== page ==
ALSO—Big day for NoMa: IRS signs lease for 77 K St. NE, WBJ reports.
Longtime Anacostia HS football coach Willie Stewart has been fired after 29 seasons, Alan Goldenbach reports at WaPo. 'According to a letter sent by first-year Anacostia Principal R. Malik Bazzell to Stewart that was obtained by The Washington Post, the coach's failure to implement a "mandatory study hall" for his team and "no noticeable change in [Stewart's] players' behavior or attitude toward school" were the causes for his dismissal.' Stewart vows to fight. Says NFL linebacker Cato June: 'He's one of the bright spots of Anacostia. There would be no other reason my mother would have sent me to Anacostia if it wasn't for Willie Stewart. None.'
Nickles explains to Mary Cheh why he had to give his lawyers bonuses even after the council banned them. '[T]he bonuses, which were based on an earlier labor agreement, were just slow to be processed because of budget concerns,' writes Stewart at D.C. Wire.
Baltimore Sun takes notice of D.C.'s gay marriage vote: '[I]t appears that the issue of gay marriage has now arrived at Maryland's doorstep, and that increases the urgency for Attorney General Douglas F. Gansler to issue an opinion on whether the state is permitted to recognize same-sex marriages from other states,' reads an editorial. 'The District already has such a law, and it seems reasonable to expect that many gay couples in Maryland may now choose to get married there, even though they maintain their residences in this state. Recognizing those unions would afford gay couples the same legal protections regarding health care, inheritance, sick leave to care for a partner and other domestic arrangements enjoyed by heterosexual couples.'
SecEd Arne Duncan visits Jefferson MS in Southwest to debut 'cybersafety' campaign, WAMU-FM reports.
Oyster-Adams principal to parents: 'It pains me to say we've had parents yell at, insult, and humiliate a variety of personnel in phone conversations, conferences and in public meetings,' Monica Liang-Aguirre wrote in a recent school newsletter, according to WaPo's Bill Turque. She urged them to 'avoid the pitfalls of disrespectful communication,' after parent reportedly yelled at security guards at Oyster. Says LSRT chair: 'I thought it was great letter.'
The man who blew the whistle on lack of testing for Dulles rail bridge piers is honored by federal official, Lisa Rein reports in WaPo. 'Steve T. Mackey, 49, bridge manager until last year for the Dulles rail extension, was honored with a letter of thanks from U.S. Department of Transportation Inspector General Calvin Scovel III....Mackey left the project in 2008 in part out of frustration over the contractor's decision to overrule him and forgo testing.'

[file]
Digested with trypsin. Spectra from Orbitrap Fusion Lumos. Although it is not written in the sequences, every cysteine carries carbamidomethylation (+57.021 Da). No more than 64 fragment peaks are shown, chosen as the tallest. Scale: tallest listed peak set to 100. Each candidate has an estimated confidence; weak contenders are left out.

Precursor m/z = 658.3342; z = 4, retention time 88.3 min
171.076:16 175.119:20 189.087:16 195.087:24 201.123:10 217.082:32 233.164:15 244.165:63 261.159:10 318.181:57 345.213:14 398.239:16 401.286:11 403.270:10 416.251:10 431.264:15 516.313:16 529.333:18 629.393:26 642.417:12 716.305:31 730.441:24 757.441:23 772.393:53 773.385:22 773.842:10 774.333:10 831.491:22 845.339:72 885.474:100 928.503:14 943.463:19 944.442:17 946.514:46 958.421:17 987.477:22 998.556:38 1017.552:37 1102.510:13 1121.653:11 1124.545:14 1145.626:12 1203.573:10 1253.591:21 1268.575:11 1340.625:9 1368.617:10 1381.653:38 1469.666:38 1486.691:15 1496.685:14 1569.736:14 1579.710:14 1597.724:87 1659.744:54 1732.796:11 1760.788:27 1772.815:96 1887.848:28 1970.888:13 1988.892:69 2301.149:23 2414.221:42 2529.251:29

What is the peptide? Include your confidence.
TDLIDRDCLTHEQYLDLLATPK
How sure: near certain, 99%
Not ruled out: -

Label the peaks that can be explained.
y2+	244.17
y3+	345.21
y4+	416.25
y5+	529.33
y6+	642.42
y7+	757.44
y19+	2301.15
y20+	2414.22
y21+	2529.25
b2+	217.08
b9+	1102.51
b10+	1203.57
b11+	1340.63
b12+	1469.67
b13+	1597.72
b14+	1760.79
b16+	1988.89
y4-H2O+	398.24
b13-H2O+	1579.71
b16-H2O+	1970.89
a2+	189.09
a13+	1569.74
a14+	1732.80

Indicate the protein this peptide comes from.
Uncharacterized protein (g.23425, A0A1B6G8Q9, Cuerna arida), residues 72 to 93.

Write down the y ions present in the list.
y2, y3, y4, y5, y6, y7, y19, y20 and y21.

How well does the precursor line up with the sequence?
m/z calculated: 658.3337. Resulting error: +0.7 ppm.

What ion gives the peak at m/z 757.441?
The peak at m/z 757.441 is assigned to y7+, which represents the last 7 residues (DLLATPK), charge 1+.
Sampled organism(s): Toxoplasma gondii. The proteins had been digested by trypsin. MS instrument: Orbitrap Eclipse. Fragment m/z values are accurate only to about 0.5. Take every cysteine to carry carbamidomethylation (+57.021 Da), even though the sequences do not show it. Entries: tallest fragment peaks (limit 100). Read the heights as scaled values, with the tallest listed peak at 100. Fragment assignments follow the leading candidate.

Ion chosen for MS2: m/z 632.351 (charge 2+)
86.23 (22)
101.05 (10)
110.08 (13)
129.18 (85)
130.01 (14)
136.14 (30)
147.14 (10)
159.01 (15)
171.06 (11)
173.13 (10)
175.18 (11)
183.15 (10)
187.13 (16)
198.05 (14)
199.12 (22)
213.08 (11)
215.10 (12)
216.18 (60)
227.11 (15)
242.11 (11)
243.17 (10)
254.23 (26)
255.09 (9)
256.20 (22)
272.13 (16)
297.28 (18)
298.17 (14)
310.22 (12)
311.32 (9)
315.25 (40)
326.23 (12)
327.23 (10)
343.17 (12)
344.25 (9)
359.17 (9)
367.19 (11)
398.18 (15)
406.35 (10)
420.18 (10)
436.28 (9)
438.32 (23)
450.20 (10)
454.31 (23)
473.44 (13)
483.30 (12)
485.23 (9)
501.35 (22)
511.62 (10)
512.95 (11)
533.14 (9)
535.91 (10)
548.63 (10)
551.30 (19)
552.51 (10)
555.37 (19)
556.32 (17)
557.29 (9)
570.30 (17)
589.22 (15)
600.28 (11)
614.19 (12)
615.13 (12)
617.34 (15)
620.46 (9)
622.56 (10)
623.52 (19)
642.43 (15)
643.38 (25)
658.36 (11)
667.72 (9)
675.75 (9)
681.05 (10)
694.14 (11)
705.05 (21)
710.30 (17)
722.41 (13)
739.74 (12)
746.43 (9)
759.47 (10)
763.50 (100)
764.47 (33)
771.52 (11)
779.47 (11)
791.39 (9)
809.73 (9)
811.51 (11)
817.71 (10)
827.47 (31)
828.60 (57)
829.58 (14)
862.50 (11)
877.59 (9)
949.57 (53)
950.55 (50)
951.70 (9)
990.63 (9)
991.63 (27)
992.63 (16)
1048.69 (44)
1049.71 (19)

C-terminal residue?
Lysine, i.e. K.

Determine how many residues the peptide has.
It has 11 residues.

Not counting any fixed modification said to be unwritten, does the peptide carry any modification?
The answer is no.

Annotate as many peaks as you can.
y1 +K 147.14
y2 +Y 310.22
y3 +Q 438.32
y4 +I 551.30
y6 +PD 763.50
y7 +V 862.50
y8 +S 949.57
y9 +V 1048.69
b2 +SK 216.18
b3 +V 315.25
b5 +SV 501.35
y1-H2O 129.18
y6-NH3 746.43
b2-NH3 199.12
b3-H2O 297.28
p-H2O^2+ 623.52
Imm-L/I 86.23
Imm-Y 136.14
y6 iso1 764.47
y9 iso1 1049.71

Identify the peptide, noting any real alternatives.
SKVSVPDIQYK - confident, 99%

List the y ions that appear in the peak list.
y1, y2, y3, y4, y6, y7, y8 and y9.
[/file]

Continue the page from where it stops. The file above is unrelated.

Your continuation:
Sixteen-year-old shot yesterday evening near Sherman Avenue and Barry Place NW.
The Durval Martins case is officially cold, WTTG-TV reports. It's been a year since the 35-year-old was shot dead on a Logan Circle street. A $50,000 reward remains.
WAMU-FM covers Healthy Schools bill. Says Cheh: 'To the extent that it does cost money, I'm going to have to figure out where to get it. And I will. But there are other things we can do just because we're changing our behavior.' And Susie Cambria notes that, besides paying for better food, she's 'concerned about the other provisions, including the one that requires the establishment of minimum levels of physical education and activity for students. The standards are detailed in the legislation; no cost there. What I am fairly sure about, though, is that implementing the PE standards will cost somebody something.'
Judith Sandalow of the Children's Law Center stumps for adoption reform bill at D.C. Fiscal Policy Institute blog.
Examiner 3-Minute Interviews CSOSA's Leonard Sipes.
Gabe Klein live chat tomorrow at 2:30 p.m.
If you're wondering about Ellwood Thompson's, the Slow Cook has way more than you need to know.
Not so fast on that Hirshhorn bubble thing...
Another media race incident at Georgetown U. Sigh.
High Times covers D.C. medical marijuana.
D.C. COUNCIL TODAY—10 a.m.: Committee on Health roundtable on 'The Performance of the HIV/AIDS, Hepatitis, STD, and Tuberculosis Administration, JAWB 500.
ADRIAN FENTY TODAY—10:30 a.m.: remarks, update on parks and recreation modernization, Bald Eagle Recreation Center, 100 Joliet St. SW.